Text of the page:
When we got to Chetumal we wanted to take a cab to a mall I had heard about…the Plaza las
. We were able to make the cab driver understand that we wanted “mall” and “ Americas ”. He took us right to the mall with no problems. While in the mall, I tried to ask a store clerk a question, that was impossible. I had 4 store clerks there trying to help me..none of which spoke any English or had a clue about what I was talking about. America
I did make a purchase at the mall…at a store called Bizzarro, I bought a swatch watch. When you show them American money, they will calculate the conversion of American dollars to pesos..but be careful. I thought I was paying approximately $12.00US for a watch that I later realized that I paid $120.00US for, but I LOVE the watch..good thing.
Bill has been taking Level I Spanish lessons on line for free with Rocket Spanish. He really likes it and said he has been able to learn a lot with this course so far and was able to at least have a simple conversation with a Spanish speaking customer at work last week. We decided to go ahead an order the course so we could have all the disk and information. We just got it in yesterday, so Bill wants me to start taking it so he can practice having conversations with someone.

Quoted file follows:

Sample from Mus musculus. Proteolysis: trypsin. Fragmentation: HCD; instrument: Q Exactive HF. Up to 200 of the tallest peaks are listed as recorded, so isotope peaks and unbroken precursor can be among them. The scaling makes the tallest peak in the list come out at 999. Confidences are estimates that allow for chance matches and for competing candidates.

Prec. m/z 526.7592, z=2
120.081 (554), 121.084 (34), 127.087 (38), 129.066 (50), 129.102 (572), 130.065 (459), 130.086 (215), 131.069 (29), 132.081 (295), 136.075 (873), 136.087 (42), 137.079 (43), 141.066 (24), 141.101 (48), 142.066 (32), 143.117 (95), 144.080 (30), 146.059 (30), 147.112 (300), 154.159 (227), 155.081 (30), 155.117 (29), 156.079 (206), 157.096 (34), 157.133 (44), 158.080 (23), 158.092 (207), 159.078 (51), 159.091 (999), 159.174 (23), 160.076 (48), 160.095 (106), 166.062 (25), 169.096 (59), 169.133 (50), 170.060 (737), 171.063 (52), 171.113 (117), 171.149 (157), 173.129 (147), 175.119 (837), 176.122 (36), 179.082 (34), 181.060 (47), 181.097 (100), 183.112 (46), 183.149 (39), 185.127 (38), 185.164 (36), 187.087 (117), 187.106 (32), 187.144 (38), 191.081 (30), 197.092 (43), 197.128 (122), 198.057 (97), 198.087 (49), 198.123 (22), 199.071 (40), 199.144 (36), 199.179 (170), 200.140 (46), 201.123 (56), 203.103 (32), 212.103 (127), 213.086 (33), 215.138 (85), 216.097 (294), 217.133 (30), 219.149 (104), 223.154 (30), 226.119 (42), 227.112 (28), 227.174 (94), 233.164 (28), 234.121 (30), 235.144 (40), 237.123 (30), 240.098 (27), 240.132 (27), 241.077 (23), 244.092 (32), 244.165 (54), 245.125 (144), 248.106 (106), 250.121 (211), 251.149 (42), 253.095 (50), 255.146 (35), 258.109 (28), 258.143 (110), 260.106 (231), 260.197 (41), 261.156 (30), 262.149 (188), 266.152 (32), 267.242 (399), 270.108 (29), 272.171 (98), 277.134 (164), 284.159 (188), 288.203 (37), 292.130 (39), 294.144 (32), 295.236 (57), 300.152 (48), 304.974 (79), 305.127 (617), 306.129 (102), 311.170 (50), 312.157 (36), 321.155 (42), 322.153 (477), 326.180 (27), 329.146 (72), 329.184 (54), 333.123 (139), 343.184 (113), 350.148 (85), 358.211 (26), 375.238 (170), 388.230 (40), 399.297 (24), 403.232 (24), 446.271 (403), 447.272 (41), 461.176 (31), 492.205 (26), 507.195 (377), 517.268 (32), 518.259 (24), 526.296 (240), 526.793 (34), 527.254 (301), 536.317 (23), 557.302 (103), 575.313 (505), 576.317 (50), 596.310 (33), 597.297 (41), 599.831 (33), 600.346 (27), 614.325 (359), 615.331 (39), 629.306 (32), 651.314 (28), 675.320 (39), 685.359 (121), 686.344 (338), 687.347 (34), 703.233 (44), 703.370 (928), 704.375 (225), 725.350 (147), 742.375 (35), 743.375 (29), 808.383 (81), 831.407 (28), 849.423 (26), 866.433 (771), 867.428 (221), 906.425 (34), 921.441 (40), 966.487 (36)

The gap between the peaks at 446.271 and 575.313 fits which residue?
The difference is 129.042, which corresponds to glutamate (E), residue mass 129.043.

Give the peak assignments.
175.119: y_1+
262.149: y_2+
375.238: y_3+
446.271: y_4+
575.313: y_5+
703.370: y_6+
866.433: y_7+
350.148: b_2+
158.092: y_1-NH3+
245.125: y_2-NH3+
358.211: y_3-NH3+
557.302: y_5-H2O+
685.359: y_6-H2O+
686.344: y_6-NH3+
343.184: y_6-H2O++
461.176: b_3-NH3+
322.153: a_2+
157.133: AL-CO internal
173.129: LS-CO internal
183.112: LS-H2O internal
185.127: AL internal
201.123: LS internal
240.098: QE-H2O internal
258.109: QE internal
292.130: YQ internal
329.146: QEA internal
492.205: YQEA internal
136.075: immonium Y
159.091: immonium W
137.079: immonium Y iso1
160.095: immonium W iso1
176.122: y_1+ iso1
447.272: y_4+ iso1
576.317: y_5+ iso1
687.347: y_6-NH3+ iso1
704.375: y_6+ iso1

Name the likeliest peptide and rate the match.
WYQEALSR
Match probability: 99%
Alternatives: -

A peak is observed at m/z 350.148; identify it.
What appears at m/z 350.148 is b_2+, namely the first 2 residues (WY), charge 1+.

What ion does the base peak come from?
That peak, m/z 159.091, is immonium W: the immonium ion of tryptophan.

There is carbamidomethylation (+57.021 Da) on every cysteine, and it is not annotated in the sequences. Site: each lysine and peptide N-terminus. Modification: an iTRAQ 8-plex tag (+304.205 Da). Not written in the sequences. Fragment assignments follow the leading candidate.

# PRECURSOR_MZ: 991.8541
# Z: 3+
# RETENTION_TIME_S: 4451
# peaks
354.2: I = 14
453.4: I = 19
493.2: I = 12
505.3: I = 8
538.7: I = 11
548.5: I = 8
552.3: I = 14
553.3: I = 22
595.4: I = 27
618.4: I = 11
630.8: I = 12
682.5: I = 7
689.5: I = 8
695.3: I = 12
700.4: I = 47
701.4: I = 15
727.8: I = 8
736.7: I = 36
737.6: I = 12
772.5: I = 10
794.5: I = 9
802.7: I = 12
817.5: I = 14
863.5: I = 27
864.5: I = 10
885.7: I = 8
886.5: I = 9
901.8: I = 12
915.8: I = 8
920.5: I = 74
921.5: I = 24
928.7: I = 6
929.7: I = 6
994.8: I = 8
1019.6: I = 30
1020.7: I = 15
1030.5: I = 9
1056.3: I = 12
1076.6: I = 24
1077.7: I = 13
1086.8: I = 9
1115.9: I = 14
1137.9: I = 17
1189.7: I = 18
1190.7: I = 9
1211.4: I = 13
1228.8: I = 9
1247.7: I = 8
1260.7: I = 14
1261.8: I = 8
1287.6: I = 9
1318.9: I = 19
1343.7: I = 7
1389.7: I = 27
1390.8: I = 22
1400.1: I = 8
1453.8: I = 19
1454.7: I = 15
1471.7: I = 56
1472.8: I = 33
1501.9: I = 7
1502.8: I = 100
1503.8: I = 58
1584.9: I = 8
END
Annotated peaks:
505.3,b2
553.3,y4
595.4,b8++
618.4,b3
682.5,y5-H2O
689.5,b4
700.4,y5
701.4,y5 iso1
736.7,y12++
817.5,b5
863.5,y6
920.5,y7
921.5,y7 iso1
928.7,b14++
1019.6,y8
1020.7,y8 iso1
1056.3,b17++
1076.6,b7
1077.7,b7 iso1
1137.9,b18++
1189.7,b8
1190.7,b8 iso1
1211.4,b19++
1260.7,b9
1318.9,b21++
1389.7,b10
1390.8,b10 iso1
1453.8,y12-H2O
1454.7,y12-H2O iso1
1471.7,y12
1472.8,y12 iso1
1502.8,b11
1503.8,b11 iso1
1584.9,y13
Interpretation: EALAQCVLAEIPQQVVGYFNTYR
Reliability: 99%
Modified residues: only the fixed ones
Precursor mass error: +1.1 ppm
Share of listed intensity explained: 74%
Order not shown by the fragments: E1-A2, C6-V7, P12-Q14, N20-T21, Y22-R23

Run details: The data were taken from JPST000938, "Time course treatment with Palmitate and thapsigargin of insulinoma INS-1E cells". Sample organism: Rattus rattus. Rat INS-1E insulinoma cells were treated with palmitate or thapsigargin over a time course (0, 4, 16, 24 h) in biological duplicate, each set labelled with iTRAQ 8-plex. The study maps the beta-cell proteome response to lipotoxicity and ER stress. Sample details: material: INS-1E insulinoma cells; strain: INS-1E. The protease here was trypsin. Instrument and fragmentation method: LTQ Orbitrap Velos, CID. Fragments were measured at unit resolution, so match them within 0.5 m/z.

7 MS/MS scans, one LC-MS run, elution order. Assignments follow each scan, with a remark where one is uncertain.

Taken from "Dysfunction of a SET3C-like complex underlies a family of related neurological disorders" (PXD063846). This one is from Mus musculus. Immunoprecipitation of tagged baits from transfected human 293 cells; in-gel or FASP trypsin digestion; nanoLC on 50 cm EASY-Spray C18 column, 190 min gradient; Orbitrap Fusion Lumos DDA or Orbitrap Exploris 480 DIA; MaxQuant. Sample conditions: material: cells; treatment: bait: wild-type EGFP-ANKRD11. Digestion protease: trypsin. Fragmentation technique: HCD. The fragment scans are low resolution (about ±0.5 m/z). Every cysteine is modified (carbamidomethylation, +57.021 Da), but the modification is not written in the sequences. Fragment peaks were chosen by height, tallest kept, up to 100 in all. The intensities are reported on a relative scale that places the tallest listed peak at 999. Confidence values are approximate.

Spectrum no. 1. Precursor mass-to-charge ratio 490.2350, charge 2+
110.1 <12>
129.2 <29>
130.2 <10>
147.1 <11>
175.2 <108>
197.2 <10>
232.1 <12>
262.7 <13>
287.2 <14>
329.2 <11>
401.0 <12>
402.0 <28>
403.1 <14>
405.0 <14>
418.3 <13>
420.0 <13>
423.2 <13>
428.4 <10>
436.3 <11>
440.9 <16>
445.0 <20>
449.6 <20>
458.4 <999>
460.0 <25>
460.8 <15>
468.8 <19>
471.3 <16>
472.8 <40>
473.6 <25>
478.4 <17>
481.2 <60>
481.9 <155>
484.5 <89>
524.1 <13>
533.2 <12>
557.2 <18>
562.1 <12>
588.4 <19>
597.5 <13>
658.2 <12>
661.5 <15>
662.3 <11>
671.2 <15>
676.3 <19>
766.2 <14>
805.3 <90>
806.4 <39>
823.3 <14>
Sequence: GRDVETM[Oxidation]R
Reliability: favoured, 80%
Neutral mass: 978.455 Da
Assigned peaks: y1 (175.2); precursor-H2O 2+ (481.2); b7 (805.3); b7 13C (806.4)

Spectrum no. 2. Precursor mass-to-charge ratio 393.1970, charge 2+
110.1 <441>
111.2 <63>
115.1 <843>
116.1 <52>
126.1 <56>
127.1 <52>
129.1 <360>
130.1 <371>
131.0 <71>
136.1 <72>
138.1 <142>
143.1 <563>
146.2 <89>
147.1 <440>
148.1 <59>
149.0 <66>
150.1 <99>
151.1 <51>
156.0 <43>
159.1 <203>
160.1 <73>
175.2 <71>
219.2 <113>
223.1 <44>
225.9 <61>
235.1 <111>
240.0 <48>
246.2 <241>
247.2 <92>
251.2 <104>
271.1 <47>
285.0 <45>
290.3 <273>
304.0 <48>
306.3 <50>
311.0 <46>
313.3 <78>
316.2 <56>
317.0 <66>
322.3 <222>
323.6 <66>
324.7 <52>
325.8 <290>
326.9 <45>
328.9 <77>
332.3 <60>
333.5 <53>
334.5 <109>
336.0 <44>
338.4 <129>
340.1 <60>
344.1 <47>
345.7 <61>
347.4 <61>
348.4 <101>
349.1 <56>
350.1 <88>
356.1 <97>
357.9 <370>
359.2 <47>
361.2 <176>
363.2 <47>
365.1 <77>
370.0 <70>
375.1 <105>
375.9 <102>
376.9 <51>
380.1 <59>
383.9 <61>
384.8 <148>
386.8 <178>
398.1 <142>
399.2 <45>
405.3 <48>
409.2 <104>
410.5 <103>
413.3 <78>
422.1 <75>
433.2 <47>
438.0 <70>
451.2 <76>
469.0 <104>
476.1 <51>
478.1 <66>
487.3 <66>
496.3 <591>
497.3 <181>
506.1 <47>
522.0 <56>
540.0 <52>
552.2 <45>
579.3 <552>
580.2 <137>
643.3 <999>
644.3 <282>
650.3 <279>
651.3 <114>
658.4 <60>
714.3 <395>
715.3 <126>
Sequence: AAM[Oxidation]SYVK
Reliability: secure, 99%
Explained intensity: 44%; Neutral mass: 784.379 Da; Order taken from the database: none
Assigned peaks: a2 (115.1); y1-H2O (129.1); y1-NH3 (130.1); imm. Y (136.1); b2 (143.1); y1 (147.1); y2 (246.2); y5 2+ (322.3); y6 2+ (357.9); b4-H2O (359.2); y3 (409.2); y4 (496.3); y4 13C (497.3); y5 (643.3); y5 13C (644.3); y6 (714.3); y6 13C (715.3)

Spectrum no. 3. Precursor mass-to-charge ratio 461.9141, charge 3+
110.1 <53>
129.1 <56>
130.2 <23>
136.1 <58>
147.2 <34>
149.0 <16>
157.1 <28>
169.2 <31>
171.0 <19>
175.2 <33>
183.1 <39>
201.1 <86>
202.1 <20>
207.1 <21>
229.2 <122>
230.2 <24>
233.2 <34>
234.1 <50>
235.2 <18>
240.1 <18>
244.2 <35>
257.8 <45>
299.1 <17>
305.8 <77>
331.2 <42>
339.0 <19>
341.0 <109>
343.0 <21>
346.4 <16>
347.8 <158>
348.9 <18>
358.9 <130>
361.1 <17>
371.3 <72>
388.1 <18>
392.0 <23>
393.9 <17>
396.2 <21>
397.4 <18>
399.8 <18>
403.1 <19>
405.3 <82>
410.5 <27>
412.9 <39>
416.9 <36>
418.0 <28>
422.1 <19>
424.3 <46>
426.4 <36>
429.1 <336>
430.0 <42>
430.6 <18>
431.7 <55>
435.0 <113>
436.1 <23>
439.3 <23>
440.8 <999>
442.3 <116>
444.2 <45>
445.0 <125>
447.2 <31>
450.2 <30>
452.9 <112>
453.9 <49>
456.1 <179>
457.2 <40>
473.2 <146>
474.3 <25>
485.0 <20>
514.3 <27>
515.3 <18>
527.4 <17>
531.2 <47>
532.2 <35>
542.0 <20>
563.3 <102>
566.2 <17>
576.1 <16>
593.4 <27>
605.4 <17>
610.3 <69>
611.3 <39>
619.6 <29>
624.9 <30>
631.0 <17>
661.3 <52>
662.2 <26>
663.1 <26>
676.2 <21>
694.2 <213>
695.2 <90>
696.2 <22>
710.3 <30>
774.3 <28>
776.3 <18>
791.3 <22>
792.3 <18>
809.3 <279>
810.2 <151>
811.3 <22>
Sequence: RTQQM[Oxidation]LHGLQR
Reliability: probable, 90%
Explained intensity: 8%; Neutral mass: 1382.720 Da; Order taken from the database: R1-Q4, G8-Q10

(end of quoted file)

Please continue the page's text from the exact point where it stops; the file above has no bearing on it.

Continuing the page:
According to an article on the the Belize Board of Tourism site, it says English is the official language of
but Kriol is the language that all Belizeans speak. Belize
This Caribbean lilt encompassing shortened English words, emphasized phrases and manual gestures will likely be your first introduction to communicating in
. It will also start you on a bit of a linguistic adventure. Spanish, African-based Garifuna, Maya, Kekchi, Mandarin, German – these are just a few of the tongues you will encounter on your Belize vacation. Belize
Our Kriol is recognized by linguists as having all the distinctive rules and lexicon of the contact languages found in many parts of the world which were colonized by European powers. It borrows words from English, African languages, Moskito Indian and a smattering of Spanish and Maya. No doubt it will also pick up terms from Chinese and other newly arrived immigrant groups as it evolves.
If at first you don’t understand, listen carefully and ask them to speak slowly, in no time you will be getting the gist of it and even trying a phrase or two,
“Good morning” might sound:
- 'Gud Mawnin’ - Creole
- 'Buiti Binafi' - Garifuna
- 'Buenos dias' - Spanish